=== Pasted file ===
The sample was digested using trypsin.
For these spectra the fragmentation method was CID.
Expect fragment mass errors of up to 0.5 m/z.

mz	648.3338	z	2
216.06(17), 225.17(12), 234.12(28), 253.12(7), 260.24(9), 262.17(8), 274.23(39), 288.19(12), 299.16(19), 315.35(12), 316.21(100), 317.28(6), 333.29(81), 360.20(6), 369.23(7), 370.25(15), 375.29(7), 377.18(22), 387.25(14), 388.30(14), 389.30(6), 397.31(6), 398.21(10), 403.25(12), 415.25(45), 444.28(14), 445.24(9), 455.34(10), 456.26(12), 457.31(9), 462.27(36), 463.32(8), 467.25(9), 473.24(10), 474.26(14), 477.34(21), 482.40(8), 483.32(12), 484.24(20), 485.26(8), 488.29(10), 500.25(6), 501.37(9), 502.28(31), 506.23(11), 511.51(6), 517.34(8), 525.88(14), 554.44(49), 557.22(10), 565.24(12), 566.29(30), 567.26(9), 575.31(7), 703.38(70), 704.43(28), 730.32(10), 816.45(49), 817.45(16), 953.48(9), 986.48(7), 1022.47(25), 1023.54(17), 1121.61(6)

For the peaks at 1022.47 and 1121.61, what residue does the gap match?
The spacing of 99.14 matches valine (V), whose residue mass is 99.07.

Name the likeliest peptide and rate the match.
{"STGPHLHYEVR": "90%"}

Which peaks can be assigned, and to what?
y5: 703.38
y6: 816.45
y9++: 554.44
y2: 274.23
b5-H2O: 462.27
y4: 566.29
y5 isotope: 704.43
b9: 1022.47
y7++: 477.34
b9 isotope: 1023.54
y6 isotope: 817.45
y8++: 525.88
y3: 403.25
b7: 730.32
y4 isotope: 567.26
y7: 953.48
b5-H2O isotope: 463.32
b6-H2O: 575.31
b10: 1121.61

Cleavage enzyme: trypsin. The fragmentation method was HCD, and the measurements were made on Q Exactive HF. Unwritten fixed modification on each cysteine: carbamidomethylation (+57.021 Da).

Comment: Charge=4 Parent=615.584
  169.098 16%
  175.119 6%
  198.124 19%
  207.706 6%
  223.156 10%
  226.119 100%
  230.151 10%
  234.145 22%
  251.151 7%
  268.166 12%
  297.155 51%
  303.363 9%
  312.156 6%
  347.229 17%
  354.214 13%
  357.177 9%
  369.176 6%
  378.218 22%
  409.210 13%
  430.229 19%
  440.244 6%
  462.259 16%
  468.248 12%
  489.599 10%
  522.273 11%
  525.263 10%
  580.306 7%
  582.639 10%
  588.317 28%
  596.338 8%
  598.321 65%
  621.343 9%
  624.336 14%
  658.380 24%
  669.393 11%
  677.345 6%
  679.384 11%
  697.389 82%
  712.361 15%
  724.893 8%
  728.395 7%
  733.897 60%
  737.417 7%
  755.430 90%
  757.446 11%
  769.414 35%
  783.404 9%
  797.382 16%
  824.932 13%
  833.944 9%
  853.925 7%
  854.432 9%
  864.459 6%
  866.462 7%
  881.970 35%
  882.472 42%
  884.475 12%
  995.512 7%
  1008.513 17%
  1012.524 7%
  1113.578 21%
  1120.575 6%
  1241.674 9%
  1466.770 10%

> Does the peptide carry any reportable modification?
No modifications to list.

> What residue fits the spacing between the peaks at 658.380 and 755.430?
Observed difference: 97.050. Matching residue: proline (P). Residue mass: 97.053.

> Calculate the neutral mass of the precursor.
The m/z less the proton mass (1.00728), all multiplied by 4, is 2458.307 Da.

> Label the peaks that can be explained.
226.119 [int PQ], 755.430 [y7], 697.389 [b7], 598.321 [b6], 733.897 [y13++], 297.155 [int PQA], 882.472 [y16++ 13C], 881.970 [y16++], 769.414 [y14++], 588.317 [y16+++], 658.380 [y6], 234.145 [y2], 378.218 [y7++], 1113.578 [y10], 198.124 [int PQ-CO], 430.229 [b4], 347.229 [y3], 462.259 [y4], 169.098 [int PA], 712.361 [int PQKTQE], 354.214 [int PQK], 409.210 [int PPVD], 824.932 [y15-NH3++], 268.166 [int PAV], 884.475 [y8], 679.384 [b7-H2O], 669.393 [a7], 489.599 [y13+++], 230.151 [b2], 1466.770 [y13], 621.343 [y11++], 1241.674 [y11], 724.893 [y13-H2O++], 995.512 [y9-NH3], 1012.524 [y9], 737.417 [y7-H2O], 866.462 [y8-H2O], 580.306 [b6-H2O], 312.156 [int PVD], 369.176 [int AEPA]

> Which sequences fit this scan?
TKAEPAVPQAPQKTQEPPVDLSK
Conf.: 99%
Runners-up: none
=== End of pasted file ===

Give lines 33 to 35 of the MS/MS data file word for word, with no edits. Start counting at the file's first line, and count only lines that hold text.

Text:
  175.119 6%
  198.124 19%
  207.706 6%